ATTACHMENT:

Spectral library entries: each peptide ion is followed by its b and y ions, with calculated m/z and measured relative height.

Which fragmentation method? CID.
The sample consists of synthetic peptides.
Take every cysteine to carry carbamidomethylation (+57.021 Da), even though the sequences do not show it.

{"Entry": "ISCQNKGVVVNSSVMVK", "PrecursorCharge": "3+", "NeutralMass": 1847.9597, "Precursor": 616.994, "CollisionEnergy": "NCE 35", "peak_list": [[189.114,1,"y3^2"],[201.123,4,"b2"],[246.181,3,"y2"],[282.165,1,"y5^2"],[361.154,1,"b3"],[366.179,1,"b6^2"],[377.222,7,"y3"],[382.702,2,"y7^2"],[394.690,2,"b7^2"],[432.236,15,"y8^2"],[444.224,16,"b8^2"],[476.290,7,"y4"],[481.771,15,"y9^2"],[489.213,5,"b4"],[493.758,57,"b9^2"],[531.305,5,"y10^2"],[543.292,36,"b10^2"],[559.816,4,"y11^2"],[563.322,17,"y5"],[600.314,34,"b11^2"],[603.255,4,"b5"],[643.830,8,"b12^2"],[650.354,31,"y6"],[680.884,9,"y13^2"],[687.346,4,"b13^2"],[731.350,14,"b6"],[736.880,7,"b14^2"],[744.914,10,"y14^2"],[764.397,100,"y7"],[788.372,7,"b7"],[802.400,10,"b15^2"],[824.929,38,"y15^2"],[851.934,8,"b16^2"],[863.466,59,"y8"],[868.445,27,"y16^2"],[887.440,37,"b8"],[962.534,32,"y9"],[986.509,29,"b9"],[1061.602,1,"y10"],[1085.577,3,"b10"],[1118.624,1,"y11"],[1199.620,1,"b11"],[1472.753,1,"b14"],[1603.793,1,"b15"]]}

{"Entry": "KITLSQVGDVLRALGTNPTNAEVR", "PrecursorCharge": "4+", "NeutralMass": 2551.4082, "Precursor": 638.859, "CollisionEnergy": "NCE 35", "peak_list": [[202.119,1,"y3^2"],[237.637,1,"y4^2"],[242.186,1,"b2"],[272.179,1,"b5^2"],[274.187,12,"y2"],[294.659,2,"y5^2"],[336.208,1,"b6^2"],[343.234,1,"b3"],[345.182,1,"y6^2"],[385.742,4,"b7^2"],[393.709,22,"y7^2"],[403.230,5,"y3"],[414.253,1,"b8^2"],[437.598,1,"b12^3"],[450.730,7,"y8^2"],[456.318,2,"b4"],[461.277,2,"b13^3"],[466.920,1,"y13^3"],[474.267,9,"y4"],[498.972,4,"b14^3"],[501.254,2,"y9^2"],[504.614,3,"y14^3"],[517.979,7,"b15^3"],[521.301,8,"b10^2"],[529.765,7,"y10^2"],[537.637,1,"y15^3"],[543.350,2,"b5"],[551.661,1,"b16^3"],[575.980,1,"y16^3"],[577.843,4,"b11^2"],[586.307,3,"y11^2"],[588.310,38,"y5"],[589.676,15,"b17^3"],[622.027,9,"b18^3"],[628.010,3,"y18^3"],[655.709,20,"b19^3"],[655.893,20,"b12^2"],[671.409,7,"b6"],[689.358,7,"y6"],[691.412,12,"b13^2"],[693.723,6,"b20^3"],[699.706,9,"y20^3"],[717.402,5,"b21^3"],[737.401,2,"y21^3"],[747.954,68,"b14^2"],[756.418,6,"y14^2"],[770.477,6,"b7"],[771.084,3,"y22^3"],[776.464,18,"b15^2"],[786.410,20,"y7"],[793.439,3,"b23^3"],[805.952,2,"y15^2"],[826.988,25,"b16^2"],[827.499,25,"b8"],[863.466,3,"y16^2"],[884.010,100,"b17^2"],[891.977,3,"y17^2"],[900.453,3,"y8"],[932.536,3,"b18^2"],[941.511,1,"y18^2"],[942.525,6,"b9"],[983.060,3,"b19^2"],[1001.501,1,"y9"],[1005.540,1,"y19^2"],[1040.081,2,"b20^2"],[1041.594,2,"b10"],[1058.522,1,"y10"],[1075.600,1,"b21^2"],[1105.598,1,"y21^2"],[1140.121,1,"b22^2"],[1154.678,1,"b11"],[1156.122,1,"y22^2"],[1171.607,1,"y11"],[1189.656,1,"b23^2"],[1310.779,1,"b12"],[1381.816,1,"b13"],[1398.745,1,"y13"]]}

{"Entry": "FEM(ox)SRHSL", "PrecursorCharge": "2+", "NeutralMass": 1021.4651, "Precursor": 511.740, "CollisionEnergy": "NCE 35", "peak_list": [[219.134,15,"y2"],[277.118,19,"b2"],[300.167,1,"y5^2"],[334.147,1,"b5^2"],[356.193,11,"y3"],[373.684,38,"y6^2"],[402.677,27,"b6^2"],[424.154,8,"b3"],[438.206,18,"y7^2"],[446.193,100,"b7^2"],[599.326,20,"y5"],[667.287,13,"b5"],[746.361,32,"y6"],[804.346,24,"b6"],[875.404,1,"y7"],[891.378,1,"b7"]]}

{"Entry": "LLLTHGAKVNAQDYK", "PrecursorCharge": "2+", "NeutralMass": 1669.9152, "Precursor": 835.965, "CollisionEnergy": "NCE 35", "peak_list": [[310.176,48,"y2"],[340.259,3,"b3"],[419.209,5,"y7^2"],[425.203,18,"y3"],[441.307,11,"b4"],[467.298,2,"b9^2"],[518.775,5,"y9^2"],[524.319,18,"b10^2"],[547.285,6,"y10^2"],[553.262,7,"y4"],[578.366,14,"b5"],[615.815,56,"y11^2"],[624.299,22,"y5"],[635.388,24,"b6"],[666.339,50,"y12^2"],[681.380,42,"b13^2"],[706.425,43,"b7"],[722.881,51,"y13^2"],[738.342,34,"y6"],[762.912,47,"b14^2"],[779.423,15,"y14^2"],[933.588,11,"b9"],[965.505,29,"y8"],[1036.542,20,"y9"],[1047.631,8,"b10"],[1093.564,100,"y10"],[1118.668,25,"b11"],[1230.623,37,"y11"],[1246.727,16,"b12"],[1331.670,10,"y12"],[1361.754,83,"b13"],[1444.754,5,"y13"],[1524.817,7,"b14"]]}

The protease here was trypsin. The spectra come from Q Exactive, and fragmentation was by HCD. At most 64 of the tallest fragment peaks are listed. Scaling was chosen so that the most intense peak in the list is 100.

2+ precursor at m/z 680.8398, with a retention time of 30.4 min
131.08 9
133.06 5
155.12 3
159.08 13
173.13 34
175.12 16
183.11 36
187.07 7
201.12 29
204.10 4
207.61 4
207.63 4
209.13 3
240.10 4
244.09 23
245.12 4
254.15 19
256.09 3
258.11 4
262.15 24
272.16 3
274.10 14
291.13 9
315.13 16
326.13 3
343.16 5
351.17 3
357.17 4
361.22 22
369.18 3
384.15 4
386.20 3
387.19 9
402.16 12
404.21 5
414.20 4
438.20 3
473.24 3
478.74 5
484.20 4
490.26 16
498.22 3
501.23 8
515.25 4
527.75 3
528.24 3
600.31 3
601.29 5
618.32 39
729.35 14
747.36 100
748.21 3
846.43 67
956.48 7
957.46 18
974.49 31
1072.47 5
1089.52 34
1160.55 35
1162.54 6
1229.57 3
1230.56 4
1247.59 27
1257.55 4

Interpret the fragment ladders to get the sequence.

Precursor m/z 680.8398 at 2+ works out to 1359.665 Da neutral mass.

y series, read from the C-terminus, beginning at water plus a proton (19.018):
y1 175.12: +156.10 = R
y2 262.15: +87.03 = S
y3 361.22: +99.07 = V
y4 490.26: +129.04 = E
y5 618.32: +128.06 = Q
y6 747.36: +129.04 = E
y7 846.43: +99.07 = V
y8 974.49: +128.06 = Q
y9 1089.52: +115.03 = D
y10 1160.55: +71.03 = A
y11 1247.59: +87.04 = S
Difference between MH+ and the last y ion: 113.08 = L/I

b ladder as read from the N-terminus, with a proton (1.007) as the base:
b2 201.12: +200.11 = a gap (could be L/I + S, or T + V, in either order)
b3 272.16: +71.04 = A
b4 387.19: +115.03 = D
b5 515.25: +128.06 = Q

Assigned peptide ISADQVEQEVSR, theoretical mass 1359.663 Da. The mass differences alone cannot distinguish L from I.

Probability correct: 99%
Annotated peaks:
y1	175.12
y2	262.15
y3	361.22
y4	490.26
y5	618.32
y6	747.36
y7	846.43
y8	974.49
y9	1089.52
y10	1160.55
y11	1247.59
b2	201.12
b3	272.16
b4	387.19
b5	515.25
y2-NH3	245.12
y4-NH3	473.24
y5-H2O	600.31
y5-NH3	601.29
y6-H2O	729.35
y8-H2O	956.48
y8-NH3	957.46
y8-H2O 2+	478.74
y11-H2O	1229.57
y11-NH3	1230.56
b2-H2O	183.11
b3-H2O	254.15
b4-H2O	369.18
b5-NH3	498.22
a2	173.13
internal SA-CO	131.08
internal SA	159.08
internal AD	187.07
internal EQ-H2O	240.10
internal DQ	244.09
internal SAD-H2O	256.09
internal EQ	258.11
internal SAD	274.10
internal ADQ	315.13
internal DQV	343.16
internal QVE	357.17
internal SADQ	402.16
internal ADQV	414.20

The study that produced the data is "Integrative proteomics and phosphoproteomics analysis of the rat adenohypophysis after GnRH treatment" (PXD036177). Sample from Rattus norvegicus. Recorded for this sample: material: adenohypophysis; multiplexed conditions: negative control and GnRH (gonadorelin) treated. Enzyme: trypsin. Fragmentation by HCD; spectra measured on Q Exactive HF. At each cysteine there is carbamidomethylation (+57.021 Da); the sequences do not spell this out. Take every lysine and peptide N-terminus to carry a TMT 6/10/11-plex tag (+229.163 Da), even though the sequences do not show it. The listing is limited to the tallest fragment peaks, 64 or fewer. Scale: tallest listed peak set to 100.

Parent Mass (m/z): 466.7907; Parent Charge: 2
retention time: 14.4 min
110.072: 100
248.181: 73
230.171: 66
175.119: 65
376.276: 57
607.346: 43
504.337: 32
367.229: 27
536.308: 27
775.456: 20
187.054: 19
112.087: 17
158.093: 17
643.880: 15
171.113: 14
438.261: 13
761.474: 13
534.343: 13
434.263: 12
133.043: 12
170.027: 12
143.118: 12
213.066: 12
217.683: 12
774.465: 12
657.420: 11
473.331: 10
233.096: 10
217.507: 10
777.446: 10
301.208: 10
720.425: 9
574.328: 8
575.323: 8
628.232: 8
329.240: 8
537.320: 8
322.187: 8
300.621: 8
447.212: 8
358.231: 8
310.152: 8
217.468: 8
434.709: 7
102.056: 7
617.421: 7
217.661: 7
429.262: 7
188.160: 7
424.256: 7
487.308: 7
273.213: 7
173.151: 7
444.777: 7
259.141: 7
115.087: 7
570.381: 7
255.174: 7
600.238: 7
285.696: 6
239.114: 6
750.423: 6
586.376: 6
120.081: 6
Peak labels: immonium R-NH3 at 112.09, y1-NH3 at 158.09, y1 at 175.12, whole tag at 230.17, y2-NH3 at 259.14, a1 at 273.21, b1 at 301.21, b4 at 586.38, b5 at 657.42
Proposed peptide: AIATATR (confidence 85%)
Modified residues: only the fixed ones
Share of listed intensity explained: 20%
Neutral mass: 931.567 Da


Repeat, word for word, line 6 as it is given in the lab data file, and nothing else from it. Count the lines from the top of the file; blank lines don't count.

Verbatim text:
{"Entry": "KITLSQVGDVLRALGTNPTNAEVR", "PrecursorCharge": "4+", "NeutralMass": 2551.4082, "Precursor": 638.859, "CollisionEnergy": "NCE 35", "peak_list": [[202.119,1,"y3^2"],[237.637,1,"y4^2"],[242.186,1,"b2"],[272.179,1,"b5^2"],[274.187,12,"y2"],[294.659,2,"y5^2"],[336.208,1,"b6^2"],[343.234,1,"b3"],[345.182,1,"y6^2"],[385.742,4,"b7^2"],[393.709,22,"y7^2"],[403.230,5,"y3"],[414.253,1,"b8^2"],[437.598,1,"b12^3"],[450.730,7,"y8^2"],[456.318,2,"b4"],[461.277,2,"b13^3"],[466.920,1,"y13^3"],[474.267,9,"y4"],[498.972,4,"b14^3"],[501.254,2,"y9^2"],[504.614,3,"y14^3"],[517.979,7,"b15^3"],[521.301,8,"b10^2"],[529.765,7,"y10^2"],[537.637,1,"y15^3"],[543.350,2,"b5"],[551.661,1,"b16^3"],[575.980,1,"y16^3"],[577.843,4,"b11^2"],[586.307,3,"y11^2"],[588.310,38,"y5"],[589.676,15,"b17^3"],[622.027,9,"b18^3"],[628.010,3,"y18^3"],[655.709,20,"b19^3"],[655.893,20,"b12^2"],[671.409,7,"b6"],[689.358,7,"y6"],[691.412,12,"b13^2"],[693.723,6,"b20^3"],[699.706,9,"y20^3"],[717.402,5,"b21^3"],[737.401,2,"y21^3"],[747.954,68,"b14^2"],[756.418,6,"y14^2"],[770.477,6,"b7"],[771.084,3,"y22^3"],[776.464,18,"b15^2"],[786.410,20,"y7"],[793.439,3,"b23^3"],[805.952,2,"y15^2"],[826.988,25,"b16^2"],[827.499,25,"b8"],[863.466,3,"y16^2"],[884.010,100,"b17^2"],[891.977,3,"y17^2"],[900.453,3,"y8"],[932.536,3,"b18^2"],[941.511,1,"y18^2"],[942.525,6,"b9"],[983.060,3,"b19^2"],[1001.501,1,"y9"],[1005.540,1,"y19^2"],[1040.081,2,"b20^2"],[1041.594,2,"b10"],[1058.522,1,"y10"],[1075.600,1,"b21^2"],[1105.598,1,"y21^2"],[1140.121,1,"b22^2"],[1154.678,1,"b11"],[1156.122,1,"y22^2"],[1171.607,1,"y11"],[1189.656,1,"b23^2"],[1310.779,1,"b12"],[1381.816,1,"b13"],[1398.745,1,"y13"]]}